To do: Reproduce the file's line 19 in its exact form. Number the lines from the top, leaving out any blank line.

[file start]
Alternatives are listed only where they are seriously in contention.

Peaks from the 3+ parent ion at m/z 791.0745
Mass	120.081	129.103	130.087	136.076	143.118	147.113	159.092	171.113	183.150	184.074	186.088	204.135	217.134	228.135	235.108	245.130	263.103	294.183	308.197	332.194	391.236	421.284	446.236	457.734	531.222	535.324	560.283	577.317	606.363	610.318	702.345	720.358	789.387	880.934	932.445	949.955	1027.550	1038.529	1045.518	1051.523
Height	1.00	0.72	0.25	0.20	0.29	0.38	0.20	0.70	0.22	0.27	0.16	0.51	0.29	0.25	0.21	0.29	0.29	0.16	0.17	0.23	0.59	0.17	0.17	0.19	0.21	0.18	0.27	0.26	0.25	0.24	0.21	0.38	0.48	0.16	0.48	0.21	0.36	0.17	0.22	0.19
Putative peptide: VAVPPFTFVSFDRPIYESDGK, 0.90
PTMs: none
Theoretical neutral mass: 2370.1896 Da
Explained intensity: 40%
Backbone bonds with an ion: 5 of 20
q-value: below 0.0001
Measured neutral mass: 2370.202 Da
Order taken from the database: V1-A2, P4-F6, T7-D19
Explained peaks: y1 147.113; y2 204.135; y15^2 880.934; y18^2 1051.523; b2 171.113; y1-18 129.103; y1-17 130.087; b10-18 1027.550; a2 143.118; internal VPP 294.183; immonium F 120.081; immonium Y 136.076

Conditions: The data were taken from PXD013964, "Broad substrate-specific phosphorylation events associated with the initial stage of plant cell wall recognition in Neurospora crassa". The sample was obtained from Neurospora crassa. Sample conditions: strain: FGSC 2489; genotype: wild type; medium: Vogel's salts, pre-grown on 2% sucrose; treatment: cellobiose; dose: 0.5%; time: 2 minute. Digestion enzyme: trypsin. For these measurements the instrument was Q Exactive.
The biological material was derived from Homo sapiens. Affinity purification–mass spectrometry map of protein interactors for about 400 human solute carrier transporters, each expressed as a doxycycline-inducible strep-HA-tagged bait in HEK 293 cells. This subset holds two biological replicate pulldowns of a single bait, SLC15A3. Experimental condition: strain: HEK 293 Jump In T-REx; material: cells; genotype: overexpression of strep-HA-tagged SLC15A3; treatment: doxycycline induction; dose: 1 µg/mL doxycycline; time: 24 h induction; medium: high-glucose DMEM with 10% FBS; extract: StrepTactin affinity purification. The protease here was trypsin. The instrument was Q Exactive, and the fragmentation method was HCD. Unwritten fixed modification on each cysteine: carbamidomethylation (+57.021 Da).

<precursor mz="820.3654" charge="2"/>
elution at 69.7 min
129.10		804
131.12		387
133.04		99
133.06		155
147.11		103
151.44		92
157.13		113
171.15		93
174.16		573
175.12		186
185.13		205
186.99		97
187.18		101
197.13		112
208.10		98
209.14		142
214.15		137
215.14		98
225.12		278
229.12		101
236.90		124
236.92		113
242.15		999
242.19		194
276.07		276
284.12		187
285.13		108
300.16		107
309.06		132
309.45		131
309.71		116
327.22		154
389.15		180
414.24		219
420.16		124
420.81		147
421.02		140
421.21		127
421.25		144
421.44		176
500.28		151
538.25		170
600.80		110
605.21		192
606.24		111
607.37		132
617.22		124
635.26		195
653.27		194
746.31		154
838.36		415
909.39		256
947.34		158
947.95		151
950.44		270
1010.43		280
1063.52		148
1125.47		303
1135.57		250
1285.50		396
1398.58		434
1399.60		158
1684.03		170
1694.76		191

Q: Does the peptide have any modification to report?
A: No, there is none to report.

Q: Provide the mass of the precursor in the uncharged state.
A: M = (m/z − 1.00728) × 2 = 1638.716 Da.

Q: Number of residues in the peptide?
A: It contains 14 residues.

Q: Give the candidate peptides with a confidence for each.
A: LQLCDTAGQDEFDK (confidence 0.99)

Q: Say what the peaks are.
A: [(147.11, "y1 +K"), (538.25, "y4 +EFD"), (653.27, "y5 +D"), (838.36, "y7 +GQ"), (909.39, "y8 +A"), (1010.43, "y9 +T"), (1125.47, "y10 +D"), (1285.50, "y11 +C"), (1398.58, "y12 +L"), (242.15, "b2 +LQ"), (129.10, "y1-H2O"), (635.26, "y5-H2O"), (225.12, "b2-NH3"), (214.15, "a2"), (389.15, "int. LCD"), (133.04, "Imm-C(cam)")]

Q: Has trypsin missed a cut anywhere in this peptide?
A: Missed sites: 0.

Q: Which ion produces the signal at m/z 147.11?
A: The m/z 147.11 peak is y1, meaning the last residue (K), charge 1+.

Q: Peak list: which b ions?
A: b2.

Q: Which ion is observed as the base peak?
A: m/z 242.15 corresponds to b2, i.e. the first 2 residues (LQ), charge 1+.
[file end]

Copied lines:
131.12		387